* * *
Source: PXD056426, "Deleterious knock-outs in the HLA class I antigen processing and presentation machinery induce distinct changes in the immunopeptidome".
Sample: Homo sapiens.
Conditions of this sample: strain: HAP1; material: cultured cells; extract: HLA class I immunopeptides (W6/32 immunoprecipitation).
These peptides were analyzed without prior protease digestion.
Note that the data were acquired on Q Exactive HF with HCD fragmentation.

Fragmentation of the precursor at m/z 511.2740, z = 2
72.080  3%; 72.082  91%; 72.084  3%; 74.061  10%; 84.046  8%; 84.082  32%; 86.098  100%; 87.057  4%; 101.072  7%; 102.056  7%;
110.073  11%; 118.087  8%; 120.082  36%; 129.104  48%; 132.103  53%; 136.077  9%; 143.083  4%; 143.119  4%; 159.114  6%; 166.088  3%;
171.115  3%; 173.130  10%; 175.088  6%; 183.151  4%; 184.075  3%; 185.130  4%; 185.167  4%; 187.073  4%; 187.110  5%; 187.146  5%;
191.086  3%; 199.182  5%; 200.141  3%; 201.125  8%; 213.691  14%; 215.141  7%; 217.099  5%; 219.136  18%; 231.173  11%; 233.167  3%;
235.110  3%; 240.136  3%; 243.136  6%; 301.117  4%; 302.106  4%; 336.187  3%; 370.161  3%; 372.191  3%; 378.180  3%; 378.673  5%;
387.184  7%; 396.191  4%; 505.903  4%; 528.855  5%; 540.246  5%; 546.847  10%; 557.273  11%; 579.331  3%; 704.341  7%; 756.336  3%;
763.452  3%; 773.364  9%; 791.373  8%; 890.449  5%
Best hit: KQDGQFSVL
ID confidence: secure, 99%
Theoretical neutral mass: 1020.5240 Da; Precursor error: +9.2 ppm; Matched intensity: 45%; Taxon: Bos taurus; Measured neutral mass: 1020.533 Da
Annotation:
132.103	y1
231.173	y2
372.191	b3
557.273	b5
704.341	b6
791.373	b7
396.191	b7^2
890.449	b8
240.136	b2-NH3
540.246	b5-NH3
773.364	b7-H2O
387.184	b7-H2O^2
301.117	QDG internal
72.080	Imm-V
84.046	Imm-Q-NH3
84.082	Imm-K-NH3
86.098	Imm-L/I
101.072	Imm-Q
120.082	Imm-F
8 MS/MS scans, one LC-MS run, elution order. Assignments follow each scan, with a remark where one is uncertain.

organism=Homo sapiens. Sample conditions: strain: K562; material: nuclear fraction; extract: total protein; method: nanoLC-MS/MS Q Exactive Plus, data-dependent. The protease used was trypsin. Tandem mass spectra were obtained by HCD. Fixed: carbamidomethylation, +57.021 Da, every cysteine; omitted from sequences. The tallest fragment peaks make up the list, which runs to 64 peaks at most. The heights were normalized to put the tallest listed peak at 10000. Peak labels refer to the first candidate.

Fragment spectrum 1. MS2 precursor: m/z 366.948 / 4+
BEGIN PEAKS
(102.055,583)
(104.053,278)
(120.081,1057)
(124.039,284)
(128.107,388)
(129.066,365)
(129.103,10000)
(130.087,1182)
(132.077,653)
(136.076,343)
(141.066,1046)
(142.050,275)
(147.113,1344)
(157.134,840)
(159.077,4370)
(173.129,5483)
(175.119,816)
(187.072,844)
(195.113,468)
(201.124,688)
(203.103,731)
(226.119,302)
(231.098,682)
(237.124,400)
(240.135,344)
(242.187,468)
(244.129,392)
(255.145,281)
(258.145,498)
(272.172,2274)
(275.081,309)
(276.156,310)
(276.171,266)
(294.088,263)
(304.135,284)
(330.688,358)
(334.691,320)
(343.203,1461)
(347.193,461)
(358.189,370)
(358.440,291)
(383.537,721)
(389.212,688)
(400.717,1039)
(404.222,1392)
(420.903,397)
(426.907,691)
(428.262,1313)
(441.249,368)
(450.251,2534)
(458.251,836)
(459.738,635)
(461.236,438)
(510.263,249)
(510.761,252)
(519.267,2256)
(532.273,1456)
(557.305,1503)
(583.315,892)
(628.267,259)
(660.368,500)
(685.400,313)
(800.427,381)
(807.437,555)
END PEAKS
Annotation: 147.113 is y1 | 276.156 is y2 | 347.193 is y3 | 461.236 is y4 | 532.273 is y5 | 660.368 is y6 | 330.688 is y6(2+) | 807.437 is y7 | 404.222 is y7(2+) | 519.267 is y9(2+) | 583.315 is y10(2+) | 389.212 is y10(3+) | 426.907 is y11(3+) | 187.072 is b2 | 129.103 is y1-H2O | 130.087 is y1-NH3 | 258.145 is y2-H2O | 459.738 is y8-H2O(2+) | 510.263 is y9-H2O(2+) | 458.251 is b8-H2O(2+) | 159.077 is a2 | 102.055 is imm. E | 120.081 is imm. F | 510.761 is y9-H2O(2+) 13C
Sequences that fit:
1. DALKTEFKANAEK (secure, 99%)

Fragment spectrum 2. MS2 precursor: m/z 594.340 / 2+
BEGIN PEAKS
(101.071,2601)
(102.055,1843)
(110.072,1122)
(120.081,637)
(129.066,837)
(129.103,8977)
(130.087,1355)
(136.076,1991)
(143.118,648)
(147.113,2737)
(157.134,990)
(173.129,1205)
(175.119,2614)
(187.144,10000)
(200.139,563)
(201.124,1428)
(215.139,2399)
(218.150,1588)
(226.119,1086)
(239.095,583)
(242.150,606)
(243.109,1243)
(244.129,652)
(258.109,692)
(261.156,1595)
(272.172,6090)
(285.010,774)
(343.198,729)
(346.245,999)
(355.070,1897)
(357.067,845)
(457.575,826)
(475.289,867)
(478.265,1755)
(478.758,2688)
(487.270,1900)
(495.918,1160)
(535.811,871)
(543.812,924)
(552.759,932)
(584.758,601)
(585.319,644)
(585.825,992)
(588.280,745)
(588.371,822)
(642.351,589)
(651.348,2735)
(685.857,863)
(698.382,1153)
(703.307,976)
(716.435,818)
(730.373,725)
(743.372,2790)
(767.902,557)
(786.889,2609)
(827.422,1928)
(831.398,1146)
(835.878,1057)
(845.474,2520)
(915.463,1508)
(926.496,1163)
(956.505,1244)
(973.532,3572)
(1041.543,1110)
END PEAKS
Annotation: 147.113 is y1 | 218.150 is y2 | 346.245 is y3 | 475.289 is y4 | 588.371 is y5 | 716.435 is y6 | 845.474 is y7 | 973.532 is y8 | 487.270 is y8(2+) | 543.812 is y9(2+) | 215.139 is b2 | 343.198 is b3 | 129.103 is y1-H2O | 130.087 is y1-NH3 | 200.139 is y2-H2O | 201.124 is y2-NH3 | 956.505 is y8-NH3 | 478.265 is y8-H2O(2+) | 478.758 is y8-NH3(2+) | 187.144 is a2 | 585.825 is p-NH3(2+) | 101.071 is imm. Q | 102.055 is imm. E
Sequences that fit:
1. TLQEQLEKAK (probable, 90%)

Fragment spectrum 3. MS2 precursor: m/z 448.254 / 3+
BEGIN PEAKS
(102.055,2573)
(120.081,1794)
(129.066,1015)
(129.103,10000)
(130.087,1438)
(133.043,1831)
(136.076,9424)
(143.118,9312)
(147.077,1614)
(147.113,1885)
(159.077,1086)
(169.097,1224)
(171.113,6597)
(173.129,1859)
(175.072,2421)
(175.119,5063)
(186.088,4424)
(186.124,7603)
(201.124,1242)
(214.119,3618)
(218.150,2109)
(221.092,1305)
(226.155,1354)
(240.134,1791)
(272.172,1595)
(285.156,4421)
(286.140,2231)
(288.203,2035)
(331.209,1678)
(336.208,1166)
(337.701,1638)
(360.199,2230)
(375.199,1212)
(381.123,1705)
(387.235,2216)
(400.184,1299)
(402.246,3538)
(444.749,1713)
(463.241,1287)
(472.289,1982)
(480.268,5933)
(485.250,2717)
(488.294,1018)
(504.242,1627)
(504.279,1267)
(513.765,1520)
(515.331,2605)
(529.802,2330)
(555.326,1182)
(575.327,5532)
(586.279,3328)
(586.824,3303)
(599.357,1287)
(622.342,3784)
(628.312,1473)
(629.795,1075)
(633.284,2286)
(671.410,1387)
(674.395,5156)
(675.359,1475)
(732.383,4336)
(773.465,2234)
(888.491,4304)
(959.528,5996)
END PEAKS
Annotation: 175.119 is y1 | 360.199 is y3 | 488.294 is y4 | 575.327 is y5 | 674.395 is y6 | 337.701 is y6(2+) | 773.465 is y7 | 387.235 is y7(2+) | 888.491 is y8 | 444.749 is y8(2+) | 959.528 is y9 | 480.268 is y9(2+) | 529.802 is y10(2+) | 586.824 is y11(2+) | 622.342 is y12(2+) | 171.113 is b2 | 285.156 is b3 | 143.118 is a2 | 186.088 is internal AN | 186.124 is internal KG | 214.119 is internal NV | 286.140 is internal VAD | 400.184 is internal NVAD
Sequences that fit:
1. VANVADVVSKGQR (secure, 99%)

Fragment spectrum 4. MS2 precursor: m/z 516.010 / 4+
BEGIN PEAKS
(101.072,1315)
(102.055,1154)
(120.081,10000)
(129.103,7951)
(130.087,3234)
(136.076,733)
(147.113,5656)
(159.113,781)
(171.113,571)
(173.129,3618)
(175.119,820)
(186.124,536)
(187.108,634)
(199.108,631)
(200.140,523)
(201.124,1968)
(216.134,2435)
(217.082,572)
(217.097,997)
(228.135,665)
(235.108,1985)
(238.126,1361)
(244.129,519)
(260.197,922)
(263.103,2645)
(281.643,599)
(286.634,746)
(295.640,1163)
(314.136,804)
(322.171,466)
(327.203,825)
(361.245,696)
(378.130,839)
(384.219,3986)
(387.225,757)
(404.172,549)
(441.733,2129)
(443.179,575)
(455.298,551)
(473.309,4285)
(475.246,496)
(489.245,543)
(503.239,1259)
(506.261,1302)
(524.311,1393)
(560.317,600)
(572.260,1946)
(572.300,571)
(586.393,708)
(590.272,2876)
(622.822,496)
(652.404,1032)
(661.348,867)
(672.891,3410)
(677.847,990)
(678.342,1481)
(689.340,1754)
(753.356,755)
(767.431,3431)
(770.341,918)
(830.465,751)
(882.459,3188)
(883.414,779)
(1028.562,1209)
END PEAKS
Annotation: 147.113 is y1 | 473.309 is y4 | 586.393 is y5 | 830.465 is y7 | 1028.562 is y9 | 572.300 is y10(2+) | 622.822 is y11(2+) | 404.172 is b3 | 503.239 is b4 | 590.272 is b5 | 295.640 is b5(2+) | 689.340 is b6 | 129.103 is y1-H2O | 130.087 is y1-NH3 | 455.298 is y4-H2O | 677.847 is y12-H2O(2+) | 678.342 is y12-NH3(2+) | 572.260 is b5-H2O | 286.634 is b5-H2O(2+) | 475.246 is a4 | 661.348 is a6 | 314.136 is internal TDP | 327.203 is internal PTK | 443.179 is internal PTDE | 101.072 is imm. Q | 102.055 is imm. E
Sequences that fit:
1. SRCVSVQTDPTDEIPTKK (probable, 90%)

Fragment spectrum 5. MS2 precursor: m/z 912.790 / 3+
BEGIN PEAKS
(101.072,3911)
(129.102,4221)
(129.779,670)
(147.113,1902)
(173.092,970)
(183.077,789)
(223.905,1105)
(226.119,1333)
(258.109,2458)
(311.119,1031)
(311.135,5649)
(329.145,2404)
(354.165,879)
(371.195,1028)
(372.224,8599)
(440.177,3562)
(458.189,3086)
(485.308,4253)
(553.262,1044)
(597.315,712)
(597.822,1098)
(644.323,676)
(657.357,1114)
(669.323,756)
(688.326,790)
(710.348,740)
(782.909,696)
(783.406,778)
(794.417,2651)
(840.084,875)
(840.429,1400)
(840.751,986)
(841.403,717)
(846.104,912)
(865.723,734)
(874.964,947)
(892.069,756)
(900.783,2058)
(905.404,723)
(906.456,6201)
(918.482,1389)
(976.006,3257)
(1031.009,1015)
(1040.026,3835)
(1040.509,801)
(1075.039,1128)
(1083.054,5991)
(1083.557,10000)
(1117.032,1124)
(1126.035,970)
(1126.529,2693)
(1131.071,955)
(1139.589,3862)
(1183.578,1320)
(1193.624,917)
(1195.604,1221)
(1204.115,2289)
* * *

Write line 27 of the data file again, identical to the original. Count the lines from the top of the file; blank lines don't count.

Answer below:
540.246	b5-NH3